Book Review: What Jonah Knew by Barbara Graham
When twenty-two-year-old Henry Bird goes missing one night, his mother and pregnant girlfriend are completely at a loss. Henry was last seen by his bandmates leaving their performance venue. Things hadn’t gone as well as Henry wanted with their second set, so he elected to walk back to their motel by himself to blow off steam. His bandmates assume he’s sleeping in the next morning, but grow worried when they later discover all his stuff gone from his motel room.
Henry’s concerned mother Helen immediately calls the police, but they assure her it’s far more likely Henry took off of his own volition than he was the victim of foul play. Helen, however, knows her son far better than that:
Viewed from a certain angle, Detective Handler’s theory made sense. Given Henry’s landscaping job, double duty as Dog Radio’s fiddler and manager, his relationship with Mira, and a baby coming, he was under massive pressure for anyone, let alone a twenty-two-year-old. Only this was <i>Henry</i>, whose maturity and sense of responsibility, even as a young boy, had outpaced his years. Henry was not a person who took time-outs, any more than Helen was a person who lolled around waiting for something to happen. They were scrappers. Survivors.
Helen, you see, had escaped an abusive marriage over a decade ago, packing up her young son and fleeing east to start a new life in Aurora Falls, a tiny town in upstate New York. The experience drew her and Henry closer, and she refuses to believe he would ever walk out on her or his own young family without a very, very good reason.
As the years pass, her hope that Henry is still alive somewhere begins to fade. His girlfriend Mira has their baby, and Helen does her best to co-parent with the young woman she views as a daughter. But even Mira has to move on, getting married to another man and leaving Helen feeling even lonelier than before, despite frequent visits from her granddaughter.
Helen has just about decided to accept that Henry is never coming back when a little boy walks into her life instead. Seven-year-old Jonah Pressman is the son of Lucie, a neurotic magazine editor who’s constantly pestering her husband Matt about buying a second home in Aurora Falls. While they’ve vacationed there intermittently throughout their marriage, Lucie’s tired of competing with the increasing demand for a dwindling number of rentals. The matter becomes more urgent when city life seems to overwhelm sweet, sensitive Jonah, whose night terrors and other unexplained phobias have his mother at her wits’ end.
Moving to Aurora Falls, even if only for the summer, is a relief for everyone in the Pressman family. But then Jonah starts talking about his other mother—his real mother—and begins to describe things only Helen and Henry knew. Will Lucie be able to overcome her own anxieties in order to help her son and Helen find a strange sort of closure, and perhaps solve a murder mystery in the process?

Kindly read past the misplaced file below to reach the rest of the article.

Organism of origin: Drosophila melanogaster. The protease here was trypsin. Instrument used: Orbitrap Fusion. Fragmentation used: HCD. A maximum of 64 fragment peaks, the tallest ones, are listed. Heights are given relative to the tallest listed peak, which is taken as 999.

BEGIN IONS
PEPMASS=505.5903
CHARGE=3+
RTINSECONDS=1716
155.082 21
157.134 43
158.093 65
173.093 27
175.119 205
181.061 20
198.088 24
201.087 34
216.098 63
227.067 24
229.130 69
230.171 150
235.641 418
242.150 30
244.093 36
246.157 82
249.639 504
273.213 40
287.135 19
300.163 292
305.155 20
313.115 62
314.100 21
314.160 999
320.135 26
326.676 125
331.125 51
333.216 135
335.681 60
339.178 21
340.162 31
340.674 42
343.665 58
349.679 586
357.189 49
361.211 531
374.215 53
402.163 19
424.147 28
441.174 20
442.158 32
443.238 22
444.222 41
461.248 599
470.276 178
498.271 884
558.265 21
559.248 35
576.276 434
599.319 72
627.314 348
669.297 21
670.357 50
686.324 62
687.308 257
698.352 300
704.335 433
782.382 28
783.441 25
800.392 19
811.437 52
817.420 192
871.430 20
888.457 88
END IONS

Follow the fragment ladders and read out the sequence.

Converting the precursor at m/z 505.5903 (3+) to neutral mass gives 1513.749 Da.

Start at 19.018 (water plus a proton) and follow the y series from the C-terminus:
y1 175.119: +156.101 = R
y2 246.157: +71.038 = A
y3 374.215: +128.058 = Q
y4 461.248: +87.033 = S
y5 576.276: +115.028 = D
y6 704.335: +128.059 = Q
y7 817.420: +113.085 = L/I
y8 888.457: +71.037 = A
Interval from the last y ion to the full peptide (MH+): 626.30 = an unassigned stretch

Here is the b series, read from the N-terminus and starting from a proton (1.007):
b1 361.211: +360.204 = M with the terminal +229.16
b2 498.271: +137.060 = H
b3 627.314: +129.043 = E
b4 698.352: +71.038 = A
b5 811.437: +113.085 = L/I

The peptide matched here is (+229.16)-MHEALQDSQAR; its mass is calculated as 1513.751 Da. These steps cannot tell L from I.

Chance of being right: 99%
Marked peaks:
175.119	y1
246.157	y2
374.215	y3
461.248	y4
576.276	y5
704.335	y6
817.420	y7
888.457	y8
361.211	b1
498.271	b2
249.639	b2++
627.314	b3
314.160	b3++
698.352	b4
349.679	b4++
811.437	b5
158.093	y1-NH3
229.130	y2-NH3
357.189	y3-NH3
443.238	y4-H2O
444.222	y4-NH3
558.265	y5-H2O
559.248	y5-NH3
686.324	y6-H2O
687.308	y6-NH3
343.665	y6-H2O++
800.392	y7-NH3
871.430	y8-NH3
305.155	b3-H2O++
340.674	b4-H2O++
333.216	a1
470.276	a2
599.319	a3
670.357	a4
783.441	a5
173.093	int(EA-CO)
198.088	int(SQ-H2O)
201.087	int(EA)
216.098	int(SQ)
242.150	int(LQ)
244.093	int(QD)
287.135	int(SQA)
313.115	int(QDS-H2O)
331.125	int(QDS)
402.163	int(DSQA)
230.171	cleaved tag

What Jonah Knew reads very much like a cross between Alice Sebold’s The Lovely Bones and George Saunders’ Lincoln in the Bardo, as what remains of the victim of a terrible crime attempts to reach out to those he left behind. The novel doesn’t choose a cut-and-dried explanation for how all this is happening, recognizing that everyone will have their own opinions on reincarnation or the collective unconscious or even quantum phenomena. Instead, it smartly and sensitively chooses to focus on the best thing to do to help kids who inexplicably carry the burdens of other people’s trauma. In the words of the child psychiatrist the Pressmans contact about Jonah:
“We may never solve the mystery of how one person’s memories show up in the mind of another, but we do know that it happens more often when the previous person died violently. Like Jonah, some of the kids I’ve worked with had an urgent need to complete the earlier life cycle before they could let it go. But as soon as they had permission to express what they remembered, the memories began to lose their power, their actual stickiness to the brain, until eventually they seemed as ordinary and forgettable as last Thanksgiving dinner at Grandma’s.”
It was really nice to read such an even-handed, almost holistic examination of alleged past life trauma in children, in tandem with a dissection of grief. That these issues are all wrapped up in a disappearance and murder mystery only add to the intensity of the read, as a killer begins to feel threatened by Jonah’s revelations. While I didn’t necessarily agree with some of the assertions in the book—particularly with the idea that motherhood makes people “crazy” (pretty certain those moms weren’t terribly rational to begin with)—I found this overall to be an engaging, thoughtful read that embraces a multiplicity of belief systems while championing the power of open-mindedness in the search for true psychological healing.